Every summer, across Arizona, you hear the same familiar messages. Decades ago, it was the tried and true, "Remember, only you can prevent forest fires," from a deep-voiced and rather large, imposing Smokey Bear. Today the message is just as important and you hear it in many different ways from a variety of sources, from Smokey to Governor Napolitano to public information officers such as me.
Every fire season, prevention teams are hard at work around the state spreading the fire prevention word at community events, to parents, schoolchildren, and anyone else they can visit. Hundreds of TV, radio, Web, and newspaper contacts are made during fire season. Highway message boards around Arizona remind you not to throw that cigarette out or no campfires are allowed, or simply state "Extreme Fire Danger."
And, every year we all wonder, is anyone out there listening? Well, guess what? We in the fire prevention business think there is someone out there and you have been listening. Land managers and wildfire personnel are noticing a change in the numbers of human-caused fires across Arizona and the change is definitely good.
Perhaps it's because the memories of Rodeo-Chediski are ingrained into most of us and the thought of another is just too much. Or perhaps it's knowing that an act of personal carelessness could cost you thousands, if not hundreds of thousands of dollars, out of your own pocket, in suppression costs.
For whatever reason, so far this year, human-caused fires number less than 1,000 compared with an average of 2,100 over the past decade. Last year, over the entire fire season, there were less than 1,500 human-caused fires. On top of this, the acreage losses are also decreasing. So far this year, a mere 22,000 acres have burned, compared to an average of around 170,000 acres.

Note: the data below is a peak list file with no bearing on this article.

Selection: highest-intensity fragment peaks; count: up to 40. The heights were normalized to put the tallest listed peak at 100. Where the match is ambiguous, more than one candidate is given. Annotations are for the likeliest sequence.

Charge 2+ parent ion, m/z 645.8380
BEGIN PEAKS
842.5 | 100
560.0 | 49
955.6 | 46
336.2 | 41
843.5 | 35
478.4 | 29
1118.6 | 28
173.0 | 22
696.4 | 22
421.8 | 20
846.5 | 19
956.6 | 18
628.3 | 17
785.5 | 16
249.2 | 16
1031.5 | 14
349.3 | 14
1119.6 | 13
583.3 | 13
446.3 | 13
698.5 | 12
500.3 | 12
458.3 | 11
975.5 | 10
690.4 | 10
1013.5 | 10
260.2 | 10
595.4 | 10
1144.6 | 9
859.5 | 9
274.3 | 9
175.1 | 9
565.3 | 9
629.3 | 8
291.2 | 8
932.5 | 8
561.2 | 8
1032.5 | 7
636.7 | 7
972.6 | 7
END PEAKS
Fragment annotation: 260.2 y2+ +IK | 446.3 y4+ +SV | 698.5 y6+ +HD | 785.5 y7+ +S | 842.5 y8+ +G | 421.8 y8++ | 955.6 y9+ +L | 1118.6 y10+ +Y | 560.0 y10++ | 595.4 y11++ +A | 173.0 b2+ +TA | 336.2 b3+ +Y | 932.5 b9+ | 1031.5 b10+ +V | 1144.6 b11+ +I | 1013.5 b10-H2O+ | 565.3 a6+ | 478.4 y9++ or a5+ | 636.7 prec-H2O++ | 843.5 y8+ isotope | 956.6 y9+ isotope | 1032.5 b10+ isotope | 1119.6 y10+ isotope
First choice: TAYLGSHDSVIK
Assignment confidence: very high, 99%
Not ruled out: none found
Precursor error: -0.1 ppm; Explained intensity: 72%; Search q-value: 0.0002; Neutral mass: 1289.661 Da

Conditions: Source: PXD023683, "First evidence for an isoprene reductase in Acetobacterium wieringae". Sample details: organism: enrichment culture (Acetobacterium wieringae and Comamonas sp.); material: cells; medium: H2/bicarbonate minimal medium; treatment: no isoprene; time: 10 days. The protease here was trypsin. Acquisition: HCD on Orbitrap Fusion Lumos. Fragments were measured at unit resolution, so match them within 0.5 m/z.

Another excellent example that you are listening is the fact that on BLM-managed public lands in Arizona, the number of human-caused fires so far this year is half of average, with less than 200 total acres burned. This is an amazing downturn, considering the average acreage loss is 12,000 acres.
For all of us involved in wildland fire, whether it's in suppression, management, or prevention -- thank you and keep it up -- let's try and stretch this three-year trend into one that lasts three decades.
-- The author is retired from the USDA-Forest Service after 36 years of service and is currently on fire assignment with the BLM at the state office in Phoenix. He is an Emergency Communications Consultant and is in his 42nd fire season with his current assignment as a Fire Prevention/Public Information Officer.